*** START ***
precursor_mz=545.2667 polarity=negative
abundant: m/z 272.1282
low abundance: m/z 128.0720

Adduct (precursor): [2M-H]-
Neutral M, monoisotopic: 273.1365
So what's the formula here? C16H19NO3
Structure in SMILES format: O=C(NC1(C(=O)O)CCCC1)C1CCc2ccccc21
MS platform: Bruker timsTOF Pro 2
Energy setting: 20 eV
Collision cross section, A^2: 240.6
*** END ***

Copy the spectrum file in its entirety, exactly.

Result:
precursor_mz=545.2667 polarity=negative
abundant: m/z 272.1282
low abundance: m/z 128.0720

Adduct (precursor): [2M-H]-
Neutral M, monoisotopic: 273.1365
So what's the formula here? C16H19NO3
Structure in SMILES format: O=C(NC1(C(=O)O)CCCC1)C1CCc2ccccc21
MS platform: Bruker timsTOF Pro 2
Energy setting: 20 eV
Collision cross section, A^2: 240.6